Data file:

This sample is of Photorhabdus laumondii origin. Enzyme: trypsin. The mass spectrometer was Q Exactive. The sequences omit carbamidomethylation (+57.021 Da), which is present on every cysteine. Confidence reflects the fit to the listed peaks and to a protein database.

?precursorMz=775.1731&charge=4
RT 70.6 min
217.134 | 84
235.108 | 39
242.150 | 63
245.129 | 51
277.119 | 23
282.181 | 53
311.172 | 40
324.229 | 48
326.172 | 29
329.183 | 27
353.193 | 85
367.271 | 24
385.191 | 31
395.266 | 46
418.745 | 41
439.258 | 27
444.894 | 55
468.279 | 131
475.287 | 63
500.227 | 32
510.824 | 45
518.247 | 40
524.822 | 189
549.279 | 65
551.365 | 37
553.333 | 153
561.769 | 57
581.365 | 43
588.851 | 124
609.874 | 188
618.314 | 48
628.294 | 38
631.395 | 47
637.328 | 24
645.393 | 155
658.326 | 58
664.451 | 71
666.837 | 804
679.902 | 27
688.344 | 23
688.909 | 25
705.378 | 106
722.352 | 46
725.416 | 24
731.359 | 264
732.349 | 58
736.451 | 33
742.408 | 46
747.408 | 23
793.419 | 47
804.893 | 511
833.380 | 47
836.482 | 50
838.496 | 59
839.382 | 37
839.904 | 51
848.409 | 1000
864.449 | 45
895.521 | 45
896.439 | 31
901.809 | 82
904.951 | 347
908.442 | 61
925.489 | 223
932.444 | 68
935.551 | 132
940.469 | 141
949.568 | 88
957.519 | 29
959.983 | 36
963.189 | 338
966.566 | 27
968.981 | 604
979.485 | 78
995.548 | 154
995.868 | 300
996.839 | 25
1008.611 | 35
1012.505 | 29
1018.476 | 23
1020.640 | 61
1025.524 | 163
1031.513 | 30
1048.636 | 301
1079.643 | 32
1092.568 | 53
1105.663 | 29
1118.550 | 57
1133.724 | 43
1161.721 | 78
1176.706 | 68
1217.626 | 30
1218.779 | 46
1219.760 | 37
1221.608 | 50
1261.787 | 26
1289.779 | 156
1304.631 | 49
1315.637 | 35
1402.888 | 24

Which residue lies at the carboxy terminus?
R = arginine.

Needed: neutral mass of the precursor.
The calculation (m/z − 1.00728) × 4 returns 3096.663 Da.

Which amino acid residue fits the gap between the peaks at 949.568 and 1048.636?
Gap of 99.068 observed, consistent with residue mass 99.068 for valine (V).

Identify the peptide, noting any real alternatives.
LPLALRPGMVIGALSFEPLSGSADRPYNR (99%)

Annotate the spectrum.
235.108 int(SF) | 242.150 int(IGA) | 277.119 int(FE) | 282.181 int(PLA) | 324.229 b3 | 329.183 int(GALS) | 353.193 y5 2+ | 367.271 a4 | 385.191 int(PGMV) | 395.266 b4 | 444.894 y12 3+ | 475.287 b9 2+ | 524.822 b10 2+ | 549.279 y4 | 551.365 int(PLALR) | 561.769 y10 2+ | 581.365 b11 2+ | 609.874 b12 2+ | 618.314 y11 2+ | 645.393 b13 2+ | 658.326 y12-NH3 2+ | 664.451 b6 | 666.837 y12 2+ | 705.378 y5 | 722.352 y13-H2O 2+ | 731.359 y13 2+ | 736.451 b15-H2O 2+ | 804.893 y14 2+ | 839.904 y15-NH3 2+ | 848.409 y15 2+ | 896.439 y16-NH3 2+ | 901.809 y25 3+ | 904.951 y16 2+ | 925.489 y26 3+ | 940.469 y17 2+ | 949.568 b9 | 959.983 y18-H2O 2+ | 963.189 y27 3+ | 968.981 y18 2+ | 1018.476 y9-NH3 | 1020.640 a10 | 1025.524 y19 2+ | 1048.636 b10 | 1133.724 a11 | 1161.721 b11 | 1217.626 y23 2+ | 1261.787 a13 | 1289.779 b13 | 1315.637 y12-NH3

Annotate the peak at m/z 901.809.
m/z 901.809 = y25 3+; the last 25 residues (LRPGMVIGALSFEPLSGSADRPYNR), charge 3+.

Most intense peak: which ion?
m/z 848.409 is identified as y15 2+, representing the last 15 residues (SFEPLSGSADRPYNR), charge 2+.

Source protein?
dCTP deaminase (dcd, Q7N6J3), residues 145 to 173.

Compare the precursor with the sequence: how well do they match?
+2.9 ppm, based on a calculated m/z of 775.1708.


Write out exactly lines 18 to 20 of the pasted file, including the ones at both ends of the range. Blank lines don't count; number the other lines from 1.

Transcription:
418.745 | 41
439.258 | 27
444.894 | 55